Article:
Browsing Kienholz, Christian by Title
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Meltwater Intrusions Reveal Mechanisms for Rapid Submarine Melt at a Tidewater GlacierSubmarine melting has been implicated as a driver of glacier retreat and sea level rise, but to date melting has been difficult to observe and quantify. As a result, melt rates have been estimated from parameterizations that are largely unconstrained by observations, particularly at the near-vertical termini of tidewater glaciers. With standard coefficients, these melt parameterizations predict that ambient melting (the melt away from subglacial discharge outlets) is negligible compared to discharge-driven melting for typical tidewater glaciers. Here, we present new data from LeConte Glacier, Alaska, that challenges this paradigm. Using autonomous kayaks, we observe ambient meltwater intrusions that are ubiquitous within 400 m of the terminus, and we provide the first characterization of their properties, structure, and distribution. Our results suggest that ambient melt rates are substantially higher (×100) than standard theory predicts and that ambient melting is a significant part of the total submarine melt flux. We explore modifications to the prevalent melt parameterization to provide a path forward for improved modeling of ocean-glacier interactions.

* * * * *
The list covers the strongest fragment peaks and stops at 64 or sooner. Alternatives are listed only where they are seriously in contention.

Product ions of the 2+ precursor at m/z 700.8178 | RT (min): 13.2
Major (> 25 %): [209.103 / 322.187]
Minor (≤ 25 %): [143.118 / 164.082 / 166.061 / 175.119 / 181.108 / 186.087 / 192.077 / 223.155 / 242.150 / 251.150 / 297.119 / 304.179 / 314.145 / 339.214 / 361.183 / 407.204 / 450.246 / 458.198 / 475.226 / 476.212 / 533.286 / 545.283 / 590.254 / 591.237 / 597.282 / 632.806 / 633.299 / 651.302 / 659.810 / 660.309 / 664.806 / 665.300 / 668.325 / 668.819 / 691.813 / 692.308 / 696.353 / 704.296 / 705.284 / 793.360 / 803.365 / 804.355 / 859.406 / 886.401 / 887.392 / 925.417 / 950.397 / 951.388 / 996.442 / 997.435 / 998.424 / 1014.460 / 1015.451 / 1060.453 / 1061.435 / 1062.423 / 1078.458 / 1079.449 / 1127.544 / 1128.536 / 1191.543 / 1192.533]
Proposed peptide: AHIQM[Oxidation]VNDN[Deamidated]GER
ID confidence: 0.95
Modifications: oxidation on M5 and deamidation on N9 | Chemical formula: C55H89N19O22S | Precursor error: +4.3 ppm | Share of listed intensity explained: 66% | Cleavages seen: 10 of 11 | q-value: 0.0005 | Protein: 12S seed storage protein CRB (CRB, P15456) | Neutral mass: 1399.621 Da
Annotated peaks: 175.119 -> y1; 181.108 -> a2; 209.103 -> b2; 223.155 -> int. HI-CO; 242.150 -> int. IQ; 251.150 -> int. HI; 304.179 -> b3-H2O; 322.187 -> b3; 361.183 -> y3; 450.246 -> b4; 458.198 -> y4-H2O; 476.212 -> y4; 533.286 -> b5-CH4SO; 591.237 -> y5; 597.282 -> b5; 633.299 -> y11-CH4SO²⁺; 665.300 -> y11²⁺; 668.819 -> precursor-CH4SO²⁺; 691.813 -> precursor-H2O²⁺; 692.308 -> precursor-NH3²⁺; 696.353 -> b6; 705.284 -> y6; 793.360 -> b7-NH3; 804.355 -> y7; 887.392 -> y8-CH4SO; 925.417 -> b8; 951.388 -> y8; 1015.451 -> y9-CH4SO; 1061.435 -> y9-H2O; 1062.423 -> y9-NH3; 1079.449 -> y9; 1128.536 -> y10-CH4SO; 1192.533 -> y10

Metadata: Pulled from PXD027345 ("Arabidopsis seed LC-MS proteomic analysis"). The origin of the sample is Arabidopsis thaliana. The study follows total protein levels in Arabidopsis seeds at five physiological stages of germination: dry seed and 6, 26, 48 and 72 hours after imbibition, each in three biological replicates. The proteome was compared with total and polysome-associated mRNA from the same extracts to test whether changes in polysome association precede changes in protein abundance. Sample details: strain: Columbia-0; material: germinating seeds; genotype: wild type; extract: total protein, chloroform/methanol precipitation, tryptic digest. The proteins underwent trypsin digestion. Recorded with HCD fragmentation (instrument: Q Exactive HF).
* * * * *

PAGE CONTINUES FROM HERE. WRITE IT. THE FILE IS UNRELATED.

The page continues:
Tracking icebergs with time-lapse photography and sparse optical flow, LeConte Bay, Alaska, 2016–2017We present a workflow to track icebergs in proglacial fjords using oblique time-lapse photos and the Lucas-Kanade optical flow algorithm. We employ the workflow at LeConte Bay, Alaska, where we ran five time-lapse cameras between April 2016 and September 2017, capturing more than 400 000 photos at frame rates of 0.5–4.0 min−1. Hourly to daily average velocity fields in map coordinates illustrate dynamic currents in the bay, with dominant downfjord velocities (exceeding 0.5 m s−1 intermittently) and several eddies. Comparisons with simultaneous Acoustic Doppler Current Profiler (ADCP) measurements yield best agreement for the uppermost ADCP levels (∼ 12 m and above), in line with prevalent small icebergs that trace near-surface currents. Tracking results from multiple cameras compare favorably, although cameras with lower frame rates (0.5 min−1) tend to underestimate high flow speeds. Tests to determine requisite temporal and spatial image resolution confirm the importance of high image frame rates, while spatial resolution is of secondary importance. Application of our procedure to other fjords will be successful if iceberg concentrations are high enough and if the camera frame rates are sufficiently rapid (at least 1 min−1 for conditions similar to LeConte Bay).